Table of Contents Author Guidelines Submit a Manuscript
Advances in Meteorology
Volume 2019, Article ID 3563024, 17 pages
https://doi.org/10.1155/2019/3563024
Research Article

Interdecadal Variability of Summer Precipitation Efficiency in East Asia

Department of Atmospheric Sciences, Yunnan University, Kunming, China

Correspondence should be addressed to Ruowen Yang; nc.ude.uny@newourgnay

Received 22 July 2019; Revised 5 October 2019; Accepted 17 October 2019; Published 4 December 2019

Academic Editor: Jorge E. Gonzalez

Copyright © 2019 Jian Wang et al. This is an open access article distributed under the Creative Commons Attribution License, which permits unrestricted use, distribution, and reproduction in any medium, provided the original work is properly cited.

Abstract

Precipitation efficiency (PE) is a crucial physical quantity in convective processes, describing the efficiency of rainfall generation from cloud detrainment. Although the importance of PE in extreme precipitation events is widely accepted, the evolution of PE in the warming climate and the associated moisture processes in East Asia are still not well understood. To address these issues, the interdecadal variability of PE in East Asia during summer in 1979–2016 is investigated in this study. Two major modes of summertime precipitation efficiency are identified using Empirical Orthogonal Function (EOF) analysis. The leading EOF mode (EOF1) has a dipole pattern that reveals the variations of mean precipitation efficiency. The second EOF mode (EOF2) presents a quadrupole pattern that shows changes in the variability of precipitation efficiency. Both EOF modes exhibit significant interdecadal variability (IDV). The IDV of EOF1 is closely associated with the phase change of the Pacific decadal oscillation (PDO). The Pacific sea surface temperature anomalies associated with the PDO can excite wind anomalies that significantly modulate moisture transport and further alter the mean precipitation efficiency in East Asia. The IDV of EOF2 can be attributed to the interdecadal change of occurrence frequency of Eastern Pacific El Niño-Southern Oscillation (ENSO) events, which affect water vapor transport by inducing an East Asia-Pacific teleconnection-like wave train anomaly pattern. The IDV patterns of precipitation efficiency for both the mean value and variability will improve the ability to predict precipitation in East Asia.

1. Introduction

Precipitation efficiency (PE) is an important physical quantity of a convective system that characterizes the efficiency of rainfall generation via water vapor from cloud detrainment. Generally speaking, PE is the ratio of precipitation rate to the condensation of water vapor in the convection process. It incorporates the influence of the detrained water from the convective-scale background on rainfall variations and thus depicts a broader picture of precipitation processes than merely precipitation rate. The PE is also used in operational rainfall forecasting to determine the intensity and spatial coverage of precipitation events [1, 2].

The investigation of PE can help determine the impact of dynamical and microphysical processes that cause precipitation changes. Early research on PE can be traced back more than half a century [3]. Since then, many studies have explored the spatiotemporal evolution of PE and its impact on weather and climate systems [47]. Recently, PE has gained popularity in modeling studies and operational forecasts due to its crucial impact on convective closure, rainfall conversion rate, and convective cloud-climate feedback [810]. Previous studies also suggest that climate sensitivity is closely associated with PE in global warming simulations [1114]. The PE-related uncertainties in future projections of the hydrological cycle also affect aerosol concentrations and optical properties [15, 16].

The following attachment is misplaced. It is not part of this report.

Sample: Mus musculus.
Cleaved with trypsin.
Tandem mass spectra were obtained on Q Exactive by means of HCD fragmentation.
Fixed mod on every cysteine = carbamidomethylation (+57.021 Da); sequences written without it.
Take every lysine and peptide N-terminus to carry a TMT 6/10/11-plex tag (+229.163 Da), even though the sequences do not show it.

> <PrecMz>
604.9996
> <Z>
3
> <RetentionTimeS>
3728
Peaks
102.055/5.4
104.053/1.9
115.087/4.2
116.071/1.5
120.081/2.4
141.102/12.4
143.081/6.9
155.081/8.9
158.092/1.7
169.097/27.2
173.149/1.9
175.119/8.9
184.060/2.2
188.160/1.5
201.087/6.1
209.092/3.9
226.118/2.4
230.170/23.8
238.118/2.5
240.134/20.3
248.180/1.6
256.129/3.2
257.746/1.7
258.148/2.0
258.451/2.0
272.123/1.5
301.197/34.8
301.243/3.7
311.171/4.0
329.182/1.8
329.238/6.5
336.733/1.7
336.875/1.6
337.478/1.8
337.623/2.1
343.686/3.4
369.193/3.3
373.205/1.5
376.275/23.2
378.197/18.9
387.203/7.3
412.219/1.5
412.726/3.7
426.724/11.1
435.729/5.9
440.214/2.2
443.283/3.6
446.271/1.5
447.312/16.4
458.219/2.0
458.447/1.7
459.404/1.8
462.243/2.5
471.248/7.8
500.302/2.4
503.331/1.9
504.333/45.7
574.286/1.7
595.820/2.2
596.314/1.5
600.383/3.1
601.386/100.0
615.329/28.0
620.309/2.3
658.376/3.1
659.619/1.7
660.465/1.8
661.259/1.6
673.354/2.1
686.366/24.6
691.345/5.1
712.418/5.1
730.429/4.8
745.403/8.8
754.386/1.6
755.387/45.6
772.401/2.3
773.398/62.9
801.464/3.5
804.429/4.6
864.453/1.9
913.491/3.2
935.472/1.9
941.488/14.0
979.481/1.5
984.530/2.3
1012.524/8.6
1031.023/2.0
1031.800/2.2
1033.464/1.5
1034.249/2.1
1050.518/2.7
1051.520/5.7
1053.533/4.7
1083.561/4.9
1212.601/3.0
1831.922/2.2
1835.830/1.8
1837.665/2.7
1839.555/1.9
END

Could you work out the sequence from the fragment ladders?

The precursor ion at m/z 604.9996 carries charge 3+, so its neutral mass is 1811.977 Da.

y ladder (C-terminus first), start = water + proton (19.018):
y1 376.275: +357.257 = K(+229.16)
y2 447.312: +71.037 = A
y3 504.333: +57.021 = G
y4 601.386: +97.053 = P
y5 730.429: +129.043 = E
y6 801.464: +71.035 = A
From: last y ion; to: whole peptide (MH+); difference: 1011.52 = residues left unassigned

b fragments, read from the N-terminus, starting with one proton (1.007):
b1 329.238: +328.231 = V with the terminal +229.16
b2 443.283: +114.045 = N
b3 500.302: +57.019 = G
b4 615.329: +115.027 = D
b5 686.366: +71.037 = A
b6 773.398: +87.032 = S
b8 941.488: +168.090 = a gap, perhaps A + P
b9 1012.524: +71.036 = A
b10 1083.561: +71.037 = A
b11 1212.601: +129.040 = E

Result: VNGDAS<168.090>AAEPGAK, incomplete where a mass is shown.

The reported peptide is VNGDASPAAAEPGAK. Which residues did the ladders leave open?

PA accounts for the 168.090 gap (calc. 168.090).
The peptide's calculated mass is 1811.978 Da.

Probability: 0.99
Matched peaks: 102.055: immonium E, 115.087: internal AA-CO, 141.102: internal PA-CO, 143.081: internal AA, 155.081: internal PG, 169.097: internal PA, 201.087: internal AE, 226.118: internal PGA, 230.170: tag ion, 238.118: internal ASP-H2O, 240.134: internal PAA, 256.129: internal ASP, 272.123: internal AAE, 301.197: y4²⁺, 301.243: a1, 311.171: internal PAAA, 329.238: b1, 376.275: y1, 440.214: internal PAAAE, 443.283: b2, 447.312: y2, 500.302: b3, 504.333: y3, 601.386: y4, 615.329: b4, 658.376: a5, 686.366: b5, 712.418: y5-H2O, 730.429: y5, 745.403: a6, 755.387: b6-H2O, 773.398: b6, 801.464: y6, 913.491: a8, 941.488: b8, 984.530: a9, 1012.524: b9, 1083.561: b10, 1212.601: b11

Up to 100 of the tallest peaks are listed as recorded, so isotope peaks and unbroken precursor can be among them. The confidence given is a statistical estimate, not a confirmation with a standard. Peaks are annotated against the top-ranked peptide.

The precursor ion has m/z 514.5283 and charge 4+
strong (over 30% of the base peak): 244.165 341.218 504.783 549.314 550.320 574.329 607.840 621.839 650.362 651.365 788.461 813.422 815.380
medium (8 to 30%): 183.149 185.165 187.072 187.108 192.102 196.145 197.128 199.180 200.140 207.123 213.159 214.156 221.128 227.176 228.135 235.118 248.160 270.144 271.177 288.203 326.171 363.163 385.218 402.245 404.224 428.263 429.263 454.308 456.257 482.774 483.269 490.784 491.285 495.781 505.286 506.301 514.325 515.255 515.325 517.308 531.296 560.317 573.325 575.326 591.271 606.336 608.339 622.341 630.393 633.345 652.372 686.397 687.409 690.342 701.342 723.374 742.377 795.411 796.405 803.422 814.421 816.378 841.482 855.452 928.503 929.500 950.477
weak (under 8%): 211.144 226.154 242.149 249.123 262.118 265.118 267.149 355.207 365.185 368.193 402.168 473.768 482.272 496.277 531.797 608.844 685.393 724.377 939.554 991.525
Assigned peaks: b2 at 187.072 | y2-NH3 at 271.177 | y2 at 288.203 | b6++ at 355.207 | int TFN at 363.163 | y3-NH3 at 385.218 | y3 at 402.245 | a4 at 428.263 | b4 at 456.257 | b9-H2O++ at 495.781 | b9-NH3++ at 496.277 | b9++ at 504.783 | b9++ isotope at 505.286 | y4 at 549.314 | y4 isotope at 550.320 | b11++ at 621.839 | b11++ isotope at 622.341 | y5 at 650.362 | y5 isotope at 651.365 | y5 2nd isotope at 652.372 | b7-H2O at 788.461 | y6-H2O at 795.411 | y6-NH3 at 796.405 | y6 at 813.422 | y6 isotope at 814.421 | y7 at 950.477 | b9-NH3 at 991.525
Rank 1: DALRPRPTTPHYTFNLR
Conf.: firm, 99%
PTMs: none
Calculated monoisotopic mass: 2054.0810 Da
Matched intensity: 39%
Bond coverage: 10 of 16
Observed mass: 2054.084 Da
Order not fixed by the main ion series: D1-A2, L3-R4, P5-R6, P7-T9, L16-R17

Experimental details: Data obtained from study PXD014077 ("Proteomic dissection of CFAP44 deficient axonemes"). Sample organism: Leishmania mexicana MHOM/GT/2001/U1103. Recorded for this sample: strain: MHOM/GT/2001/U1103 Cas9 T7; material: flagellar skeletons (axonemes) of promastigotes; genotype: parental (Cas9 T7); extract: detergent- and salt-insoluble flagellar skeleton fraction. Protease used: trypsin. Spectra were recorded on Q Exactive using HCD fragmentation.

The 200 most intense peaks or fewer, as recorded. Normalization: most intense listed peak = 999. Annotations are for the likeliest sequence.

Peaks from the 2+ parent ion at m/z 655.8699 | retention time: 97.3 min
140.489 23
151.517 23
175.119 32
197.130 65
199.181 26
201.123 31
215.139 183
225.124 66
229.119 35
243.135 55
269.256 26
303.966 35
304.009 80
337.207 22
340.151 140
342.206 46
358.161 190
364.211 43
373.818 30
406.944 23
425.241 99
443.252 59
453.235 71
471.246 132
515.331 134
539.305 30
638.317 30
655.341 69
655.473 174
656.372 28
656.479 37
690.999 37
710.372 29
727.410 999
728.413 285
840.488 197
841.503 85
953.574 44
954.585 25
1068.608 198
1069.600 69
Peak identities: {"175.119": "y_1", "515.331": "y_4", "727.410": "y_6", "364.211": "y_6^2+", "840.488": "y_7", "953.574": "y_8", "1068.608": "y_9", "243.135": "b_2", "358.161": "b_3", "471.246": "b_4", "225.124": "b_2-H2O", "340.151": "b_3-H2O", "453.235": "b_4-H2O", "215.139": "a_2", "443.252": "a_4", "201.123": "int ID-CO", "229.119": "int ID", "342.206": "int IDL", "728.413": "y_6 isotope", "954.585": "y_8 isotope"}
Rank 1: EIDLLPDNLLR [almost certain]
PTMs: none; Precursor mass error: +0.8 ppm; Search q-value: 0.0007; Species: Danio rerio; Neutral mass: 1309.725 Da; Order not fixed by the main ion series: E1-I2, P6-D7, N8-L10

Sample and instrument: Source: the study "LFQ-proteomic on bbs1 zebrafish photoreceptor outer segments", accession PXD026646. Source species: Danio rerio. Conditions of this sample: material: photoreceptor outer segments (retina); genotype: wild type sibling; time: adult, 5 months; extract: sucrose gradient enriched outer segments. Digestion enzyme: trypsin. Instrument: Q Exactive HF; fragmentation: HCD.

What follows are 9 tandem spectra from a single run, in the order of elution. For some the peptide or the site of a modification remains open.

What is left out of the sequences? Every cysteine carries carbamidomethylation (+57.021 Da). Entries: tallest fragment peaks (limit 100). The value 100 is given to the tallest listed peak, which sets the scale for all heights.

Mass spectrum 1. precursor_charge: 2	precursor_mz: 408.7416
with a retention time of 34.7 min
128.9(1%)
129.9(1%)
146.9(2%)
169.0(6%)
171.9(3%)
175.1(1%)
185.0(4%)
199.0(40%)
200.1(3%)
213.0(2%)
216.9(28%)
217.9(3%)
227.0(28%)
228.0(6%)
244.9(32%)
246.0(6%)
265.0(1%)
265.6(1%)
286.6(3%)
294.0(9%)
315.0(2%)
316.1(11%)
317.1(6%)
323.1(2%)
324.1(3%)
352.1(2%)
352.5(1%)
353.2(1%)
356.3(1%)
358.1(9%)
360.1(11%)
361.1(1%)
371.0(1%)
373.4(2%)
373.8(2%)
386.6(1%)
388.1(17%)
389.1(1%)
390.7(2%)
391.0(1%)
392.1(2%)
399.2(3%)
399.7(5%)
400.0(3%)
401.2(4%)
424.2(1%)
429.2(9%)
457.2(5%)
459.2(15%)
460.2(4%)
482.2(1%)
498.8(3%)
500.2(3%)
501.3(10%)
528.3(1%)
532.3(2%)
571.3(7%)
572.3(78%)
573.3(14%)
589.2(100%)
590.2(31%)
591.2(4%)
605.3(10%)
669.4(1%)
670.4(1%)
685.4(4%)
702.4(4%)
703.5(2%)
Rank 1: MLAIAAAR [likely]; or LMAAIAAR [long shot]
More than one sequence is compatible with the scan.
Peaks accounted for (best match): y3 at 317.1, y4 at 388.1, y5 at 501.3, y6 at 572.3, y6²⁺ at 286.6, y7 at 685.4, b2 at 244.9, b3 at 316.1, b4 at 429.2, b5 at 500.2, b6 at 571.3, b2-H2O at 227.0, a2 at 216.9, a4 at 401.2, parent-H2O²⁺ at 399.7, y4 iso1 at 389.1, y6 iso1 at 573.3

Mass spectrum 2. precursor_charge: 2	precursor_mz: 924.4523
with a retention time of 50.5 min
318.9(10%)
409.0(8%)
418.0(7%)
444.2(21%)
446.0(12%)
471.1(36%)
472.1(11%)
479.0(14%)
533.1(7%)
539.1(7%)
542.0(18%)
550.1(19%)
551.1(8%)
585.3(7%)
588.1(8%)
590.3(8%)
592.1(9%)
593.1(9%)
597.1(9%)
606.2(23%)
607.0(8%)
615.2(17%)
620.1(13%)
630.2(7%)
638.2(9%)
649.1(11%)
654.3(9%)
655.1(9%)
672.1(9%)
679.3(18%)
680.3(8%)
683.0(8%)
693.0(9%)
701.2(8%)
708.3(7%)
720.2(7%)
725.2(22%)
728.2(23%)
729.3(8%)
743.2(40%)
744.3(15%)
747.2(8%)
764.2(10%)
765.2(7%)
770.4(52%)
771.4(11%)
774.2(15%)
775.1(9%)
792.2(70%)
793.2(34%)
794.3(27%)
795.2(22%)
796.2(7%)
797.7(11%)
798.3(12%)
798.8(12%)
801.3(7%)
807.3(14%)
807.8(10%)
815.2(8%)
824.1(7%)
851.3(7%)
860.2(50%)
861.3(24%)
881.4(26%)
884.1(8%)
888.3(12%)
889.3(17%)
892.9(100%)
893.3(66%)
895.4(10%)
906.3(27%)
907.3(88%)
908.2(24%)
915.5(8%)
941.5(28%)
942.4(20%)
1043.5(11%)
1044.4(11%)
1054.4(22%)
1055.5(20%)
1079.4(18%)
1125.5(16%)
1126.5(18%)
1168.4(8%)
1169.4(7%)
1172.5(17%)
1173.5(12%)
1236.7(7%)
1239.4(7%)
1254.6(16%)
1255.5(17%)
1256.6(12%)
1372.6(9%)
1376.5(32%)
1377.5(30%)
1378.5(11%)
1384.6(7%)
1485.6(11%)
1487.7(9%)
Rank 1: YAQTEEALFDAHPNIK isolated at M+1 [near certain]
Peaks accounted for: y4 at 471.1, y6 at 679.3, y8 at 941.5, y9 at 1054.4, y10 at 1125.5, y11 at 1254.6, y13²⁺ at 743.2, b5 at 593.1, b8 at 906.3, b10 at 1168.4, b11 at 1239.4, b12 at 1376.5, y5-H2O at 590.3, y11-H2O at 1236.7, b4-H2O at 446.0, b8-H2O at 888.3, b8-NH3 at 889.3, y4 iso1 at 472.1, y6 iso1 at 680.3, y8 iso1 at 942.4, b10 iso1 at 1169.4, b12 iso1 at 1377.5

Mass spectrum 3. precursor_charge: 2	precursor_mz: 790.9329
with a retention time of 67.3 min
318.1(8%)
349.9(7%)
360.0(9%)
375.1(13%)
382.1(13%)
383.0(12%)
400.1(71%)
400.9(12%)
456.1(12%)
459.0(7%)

The PE variability is closely associated with rainfall variation and the thermodynamic and radiative properties of the atmosphere at weather and climate scales [1721]. The moisture source from heat divergence in the thermally related rainfall budget contributes more to precipitation than the source from water vapor convergence in the water vapor-related rainfall budget. The PE associated with thermal processes is less than that derived from water vapor processes, and PE during the development phase of rainfall is higher than that in the decay phase [22]. Previous studies suggest that ice clouds have a significant impact on the organization of tropical convection that affects PE in terms of both microphysical processes and radiative effects [2325]. The microphysical processes of ice clouds alter the hydrometeor concentration and the atmospheric moistening, while the radiative effects modulate the radiative cooling that affects condensation and the associated latent heat release.

Owing to its direct association with precipitation, PE is a crucial factor in convective systems and influences the proportion of detrained cloud water, cloud cover, cloud radiative forcing, latent heating, and the large-scale atmospheric circulation [2527]. Many studies have estimated PE as the precipitation amount divided by the mass of associated moisture sources, but the definition may vary with the specific context of water budget estimation. For example, PE can be defined as the ratio of precipitation rate to the sum of the surface evaporation and water vapor convergence from the perspective of large-scale water vapor budgets [2830]. It can also be defined as the ratio of precipitation rate to the vertical integral of condensation and deposition rates derived from the cloud microphysical budget [9, 31, 32]. The PE also serves as a crucial factor in the parameterization of cumulus convection [3336].